Kenneth Branagh’s Cinderella

I liked Disney’s Cinderella a lot when I was very young, and only ever in German. The mice sound a lot less annoying in that version, and since nothing much happens in the movie (there’s a lot more action in the Grimm version – think Into The Woods), you could just veg out in front of the TV. Eventually, Beauty and the Beast, The Little Mermaid and Aladdin became my favourites, but I still have a soft spot for the cinder girl. Just not, you know, Disney’s.


Ella Enchanted with Anne Hathaway was an excellent retelling of the story using plenty of humour and adding bits and pieces from other fairytales and legends. Ella also realised that she was master of her own life and did not have to follow the rules. The best version to date though in my book is Ever After with Drew Barrymore. Ultra-feminist, since Danielle takes her fate into her own hands and fights her own battles, Ever After also had the most intriguing stepmother, played by Angelica Huston, and a prince willing to admit his own shortcomings (the gorgeous Dougray Scott).


Kenneth Branagh may have tried to create a punchier character, but compared to the two films I just mentioned, I’m not sure he managed very well.

Ella (Lily James) is an adorable girl growing up in a superb house with two loving parents. Her father (Ben Chaplin) is away for travel very much, but they live happily ever after. Or, not. When her mother (Agent Carter‘s Hayley Atwell) grows ill, Ella has to learn to fend for herself. Her father stays alone well into her late teens and when he remarries, it is to the cold Lady Tremaine (Cate Blanchett, channelling her inner Huston to the core of her fingertips). Along come two stepsisters, Drisella (Sophie McShera) and Anastasia (Holliday Grainger).


Once more away for work, Ella’s father leaves her alone with the new family. Within minutes, Lady Tremaine has abused Ella’s kindness to take over her room for her two daughters, banishing her to the attic. At first Ella doesn’t mind, finding solace in the friendship with her mice and the house servants. But when her father doesn’t make it home, Ella’s life changes forever. Lady Tremaine fires the staff and uses Ella, soon to be known as Cinderella because she always falls asleep by the fire, as her cook, chambermaid, farmer etc.


On a rare ride out, Ella meets Kit (Richard Madden), an “apprentice” from the castle. He is, of course, the Prince, and after meeting Ella, can’t stop thinking about her. His father (Derek Jacobi) is desperate to see him wed for the good of the kingdom and organises a ball. Kit manages to open the invitation not only to princesses, but to all maiden of the realm. When Ella hears the announcement, she is convinced that her stepmother will let her come too, but she is bitterly disappointed when (mirroring the scene from the original Disney movie), the three women gang up on her and destroy the dress she so painstakingly made with her mice.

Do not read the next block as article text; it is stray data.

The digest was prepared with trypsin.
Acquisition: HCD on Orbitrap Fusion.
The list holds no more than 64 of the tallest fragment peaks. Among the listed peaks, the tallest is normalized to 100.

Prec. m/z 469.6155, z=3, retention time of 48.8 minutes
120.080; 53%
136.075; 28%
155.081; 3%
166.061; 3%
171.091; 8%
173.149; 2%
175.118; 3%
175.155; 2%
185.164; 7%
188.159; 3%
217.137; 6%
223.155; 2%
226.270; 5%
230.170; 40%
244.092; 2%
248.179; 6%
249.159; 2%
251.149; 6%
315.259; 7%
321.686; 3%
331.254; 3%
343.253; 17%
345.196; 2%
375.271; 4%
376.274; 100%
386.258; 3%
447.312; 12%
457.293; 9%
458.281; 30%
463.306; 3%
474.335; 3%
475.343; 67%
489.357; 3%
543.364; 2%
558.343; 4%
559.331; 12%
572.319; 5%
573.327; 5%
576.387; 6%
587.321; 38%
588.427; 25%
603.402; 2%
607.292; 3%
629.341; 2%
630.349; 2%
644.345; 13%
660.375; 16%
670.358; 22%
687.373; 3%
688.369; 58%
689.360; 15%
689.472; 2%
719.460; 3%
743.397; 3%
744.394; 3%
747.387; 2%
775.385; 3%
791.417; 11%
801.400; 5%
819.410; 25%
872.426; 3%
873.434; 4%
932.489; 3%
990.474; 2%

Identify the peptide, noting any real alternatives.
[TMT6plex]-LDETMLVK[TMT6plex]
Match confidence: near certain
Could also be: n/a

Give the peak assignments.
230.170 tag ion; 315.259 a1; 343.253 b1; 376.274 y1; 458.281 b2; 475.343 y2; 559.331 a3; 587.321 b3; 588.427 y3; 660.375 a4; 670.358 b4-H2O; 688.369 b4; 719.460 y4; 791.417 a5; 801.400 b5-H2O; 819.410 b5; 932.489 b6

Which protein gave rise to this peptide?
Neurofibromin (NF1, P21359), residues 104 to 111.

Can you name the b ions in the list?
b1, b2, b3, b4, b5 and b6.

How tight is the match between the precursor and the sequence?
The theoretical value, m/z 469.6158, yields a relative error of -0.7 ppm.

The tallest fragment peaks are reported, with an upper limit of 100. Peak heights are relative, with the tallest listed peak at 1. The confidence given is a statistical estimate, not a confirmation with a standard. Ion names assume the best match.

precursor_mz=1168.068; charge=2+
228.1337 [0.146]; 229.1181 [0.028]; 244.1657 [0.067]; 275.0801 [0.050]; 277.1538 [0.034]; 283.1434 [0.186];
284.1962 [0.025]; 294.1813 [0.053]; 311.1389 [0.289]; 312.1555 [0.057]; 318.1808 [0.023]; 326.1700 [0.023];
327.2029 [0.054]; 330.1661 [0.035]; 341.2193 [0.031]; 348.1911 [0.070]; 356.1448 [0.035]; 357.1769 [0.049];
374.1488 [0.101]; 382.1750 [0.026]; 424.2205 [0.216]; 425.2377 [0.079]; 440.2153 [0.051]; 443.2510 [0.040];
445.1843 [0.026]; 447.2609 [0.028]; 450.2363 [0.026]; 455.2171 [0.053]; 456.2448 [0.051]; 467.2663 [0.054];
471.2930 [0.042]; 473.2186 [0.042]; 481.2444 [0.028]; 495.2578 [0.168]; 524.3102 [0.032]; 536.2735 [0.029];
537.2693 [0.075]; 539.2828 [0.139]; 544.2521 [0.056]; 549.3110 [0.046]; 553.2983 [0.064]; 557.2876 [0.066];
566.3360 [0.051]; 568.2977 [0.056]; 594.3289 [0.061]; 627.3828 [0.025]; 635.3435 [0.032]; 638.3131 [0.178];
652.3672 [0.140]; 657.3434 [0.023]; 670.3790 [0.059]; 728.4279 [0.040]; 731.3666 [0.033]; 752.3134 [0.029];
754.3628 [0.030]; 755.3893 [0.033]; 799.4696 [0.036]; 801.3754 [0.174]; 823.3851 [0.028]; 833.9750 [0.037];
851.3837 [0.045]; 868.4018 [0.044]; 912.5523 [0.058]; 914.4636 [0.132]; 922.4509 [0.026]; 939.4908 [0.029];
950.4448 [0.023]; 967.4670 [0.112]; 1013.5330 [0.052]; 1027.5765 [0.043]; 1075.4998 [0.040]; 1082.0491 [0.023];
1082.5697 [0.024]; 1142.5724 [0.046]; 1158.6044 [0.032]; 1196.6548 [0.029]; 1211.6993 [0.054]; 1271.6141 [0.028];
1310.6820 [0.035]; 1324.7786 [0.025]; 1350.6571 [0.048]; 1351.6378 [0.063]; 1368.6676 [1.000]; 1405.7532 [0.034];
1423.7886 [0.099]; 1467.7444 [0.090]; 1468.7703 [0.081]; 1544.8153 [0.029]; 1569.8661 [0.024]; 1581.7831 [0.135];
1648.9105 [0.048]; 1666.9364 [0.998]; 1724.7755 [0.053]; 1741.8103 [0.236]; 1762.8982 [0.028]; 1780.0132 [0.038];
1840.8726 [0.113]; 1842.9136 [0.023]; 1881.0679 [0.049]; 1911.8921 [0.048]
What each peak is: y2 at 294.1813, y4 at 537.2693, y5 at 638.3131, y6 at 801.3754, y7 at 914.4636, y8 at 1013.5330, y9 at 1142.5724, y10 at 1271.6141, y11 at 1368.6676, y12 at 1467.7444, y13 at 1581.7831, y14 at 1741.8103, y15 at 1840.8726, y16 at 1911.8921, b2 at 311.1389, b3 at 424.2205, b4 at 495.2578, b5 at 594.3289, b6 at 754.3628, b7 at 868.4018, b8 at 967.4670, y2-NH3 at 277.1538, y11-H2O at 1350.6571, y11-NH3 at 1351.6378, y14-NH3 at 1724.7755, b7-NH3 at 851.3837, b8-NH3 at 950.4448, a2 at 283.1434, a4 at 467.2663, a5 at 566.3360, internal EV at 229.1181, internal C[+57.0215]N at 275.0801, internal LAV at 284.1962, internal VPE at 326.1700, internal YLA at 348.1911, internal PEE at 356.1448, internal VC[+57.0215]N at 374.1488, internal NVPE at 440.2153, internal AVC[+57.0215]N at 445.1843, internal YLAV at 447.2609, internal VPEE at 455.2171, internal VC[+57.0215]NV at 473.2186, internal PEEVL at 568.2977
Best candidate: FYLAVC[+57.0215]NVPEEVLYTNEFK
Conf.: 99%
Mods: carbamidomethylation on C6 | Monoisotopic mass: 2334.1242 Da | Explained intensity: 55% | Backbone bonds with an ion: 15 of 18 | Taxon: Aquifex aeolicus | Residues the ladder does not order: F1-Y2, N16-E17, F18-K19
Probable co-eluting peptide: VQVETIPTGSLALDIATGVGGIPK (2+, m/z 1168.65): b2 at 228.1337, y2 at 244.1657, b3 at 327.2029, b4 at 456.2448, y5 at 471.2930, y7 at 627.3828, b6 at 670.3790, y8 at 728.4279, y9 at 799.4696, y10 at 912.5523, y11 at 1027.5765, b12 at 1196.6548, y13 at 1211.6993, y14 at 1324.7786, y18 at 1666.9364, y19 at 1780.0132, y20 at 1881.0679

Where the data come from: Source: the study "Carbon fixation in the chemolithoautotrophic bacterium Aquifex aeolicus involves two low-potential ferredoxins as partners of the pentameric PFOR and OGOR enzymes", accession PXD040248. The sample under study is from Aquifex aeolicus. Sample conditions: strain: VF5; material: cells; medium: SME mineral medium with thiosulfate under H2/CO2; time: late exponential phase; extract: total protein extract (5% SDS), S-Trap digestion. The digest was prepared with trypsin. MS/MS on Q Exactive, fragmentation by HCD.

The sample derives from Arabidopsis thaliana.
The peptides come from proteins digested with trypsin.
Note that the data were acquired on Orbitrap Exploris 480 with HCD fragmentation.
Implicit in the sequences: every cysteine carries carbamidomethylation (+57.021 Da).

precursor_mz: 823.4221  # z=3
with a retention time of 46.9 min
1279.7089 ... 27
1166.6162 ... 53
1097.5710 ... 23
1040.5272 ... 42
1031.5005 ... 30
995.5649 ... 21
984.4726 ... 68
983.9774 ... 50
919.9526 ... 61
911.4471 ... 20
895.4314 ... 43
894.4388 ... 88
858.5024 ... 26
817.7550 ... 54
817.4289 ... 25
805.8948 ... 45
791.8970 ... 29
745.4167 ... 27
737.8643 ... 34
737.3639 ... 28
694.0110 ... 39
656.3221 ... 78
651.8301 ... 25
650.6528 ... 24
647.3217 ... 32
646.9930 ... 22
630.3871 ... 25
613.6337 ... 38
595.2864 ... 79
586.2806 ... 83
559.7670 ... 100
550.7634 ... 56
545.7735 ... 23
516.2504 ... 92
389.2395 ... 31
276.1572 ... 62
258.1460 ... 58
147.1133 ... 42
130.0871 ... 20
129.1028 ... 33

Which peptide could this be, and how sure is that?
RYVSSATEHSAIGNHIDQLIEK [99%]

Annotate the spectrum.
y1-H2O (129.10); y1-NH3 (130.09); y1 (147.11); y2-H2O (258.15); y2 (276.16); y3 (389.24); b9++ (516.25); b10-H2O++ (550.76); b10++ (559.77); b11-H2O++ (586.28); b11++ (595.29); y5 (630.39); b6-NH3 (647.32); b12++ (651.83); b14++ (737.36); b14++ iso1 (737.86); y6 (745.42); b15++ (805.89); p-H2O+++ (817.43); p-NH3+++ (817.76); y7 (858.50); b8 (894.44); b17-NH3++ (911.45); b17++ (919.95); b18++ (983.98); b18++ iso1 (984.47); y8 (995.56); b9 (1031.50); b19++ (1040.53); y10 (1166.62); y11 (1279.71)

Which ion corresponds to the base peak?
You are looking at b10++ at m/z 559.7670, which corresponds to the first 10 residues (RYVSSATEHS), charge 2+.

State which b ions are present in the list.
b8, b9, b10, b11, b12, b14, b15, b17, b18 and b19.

Her fairy godmother (Helena Bonham-Carter) appears out of nowhere and helps Ella get to the ball, meet her prince and yadda yadda yadda. You know the rest.


The movie is visually stunning. The house is gorgeous, the dresses are exquisite (that ball gown!) and the acting is good, though it could have been better. The Prince appears to be advertising a teeth-whitening toothpaste, Ella is sweet and all but just too meek (which, I know, she’s supposed to be) and the sisters are annoying, but actually not annoying enough. Where’s Regina George when you need her?


All in all it’s a good film, but not as outstanding as Maleficent. Disney will have to work extra-hard on redoing Beauty and the Beast (with Emma Watson already cast as Belle, and Dan Stevens as Adam/The Beast). They’re also planning Mulan, which should be cool, and there’s a Jungle Book happening at some point… I think it’s a good idea to tap into your own catalogue to relive your former glories in live-action form, but it’s only worth it if they improve on them: Sleeping Beauty was a lot cooler told from the baddy’s angle. Though the Prince and Cinderella met more than once, with the ball actually a first date, where they talk as well as dance, it’s still only essentially the same thing again.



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